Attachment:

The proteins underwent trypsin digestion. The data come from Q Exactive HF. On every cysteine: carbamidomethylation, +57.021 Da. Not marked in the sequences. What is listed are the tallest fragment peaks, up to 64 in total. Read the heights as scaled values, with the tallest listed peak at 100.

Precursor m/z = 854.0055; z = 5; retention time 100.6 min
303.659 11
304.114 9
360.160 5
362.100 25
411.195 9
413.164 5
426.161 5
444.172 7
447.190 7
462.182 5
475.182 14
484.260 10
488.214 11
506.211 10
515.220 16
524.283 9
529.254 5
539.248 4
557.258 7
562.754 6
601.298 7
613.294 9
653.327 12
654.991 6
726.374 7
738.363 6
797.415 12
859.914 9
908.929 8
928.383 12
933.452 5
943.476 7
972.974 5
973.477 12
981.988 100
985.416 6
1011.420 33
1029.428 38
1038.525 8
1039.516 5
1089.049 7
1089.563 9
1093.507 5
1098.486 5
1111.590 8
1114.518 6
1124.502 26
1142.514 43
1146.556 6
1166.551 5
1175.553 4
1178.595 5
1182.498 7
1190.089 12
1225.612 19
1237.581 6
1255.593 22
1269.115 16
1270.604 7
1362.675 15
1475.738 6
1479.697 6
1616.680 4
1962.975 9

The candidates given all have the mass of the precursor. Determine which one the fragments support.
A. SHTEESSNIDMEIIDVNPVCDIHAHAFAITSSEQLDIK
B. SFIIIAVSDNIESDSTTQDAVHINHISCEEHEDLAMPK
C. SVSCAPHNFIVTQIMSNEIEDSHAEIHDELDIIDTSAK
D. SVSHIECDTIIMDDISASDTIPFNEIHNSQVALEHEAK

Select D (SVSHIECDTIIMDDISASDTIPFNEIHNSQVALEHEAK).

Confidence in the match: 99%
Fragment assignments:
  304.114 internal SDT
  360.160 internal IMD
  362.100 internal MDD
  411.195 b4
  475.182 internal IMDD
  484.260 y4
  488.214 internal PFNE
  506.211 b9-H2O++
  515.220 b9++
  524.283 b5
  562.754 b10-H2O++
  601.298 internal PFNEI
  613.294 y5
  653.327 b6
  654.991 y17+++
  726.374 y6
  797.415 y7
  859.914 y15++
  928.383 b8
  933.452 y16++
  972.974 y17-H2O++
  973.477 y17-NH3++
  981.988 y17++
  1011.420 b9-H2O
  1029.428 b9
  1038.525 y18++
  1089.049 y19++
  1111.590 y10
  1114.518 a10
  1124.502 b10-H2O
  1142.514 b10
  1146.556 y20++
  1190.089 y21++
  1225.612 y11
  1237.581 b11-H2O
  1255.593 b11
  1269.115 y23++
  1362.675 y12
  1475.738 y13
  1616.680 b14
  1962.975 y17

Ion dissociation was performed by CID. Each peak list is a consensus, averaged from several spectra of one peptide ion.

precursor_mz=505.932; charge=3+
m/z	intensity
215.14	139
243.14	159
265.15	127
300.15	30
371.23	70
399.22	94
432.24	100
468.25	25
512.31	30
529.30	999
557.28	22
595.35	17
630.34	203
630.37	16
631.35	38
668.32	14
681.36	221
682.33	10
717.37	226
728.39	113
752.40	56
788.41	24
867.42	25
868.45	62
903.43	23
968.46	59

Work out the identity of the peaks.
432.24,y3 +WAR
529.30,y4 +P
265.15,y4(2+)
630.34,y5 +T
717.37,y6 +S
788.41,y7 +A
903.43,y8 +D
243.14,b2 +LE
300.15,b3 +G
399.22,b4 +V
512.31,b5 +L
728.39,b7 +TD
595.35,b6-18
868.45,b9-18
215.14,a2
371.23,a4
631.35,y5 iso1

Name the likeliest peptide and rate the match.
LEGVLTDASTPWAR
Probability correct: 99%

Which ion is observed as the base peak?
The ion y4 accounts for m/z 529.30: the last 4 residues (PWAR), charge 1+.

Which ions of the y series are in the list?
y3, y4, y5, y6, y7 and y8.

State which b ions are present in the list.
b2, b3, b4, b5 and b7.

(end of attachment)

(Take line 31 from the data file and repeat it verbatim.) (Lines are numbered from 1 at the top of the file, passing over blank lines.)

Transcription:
908.929 8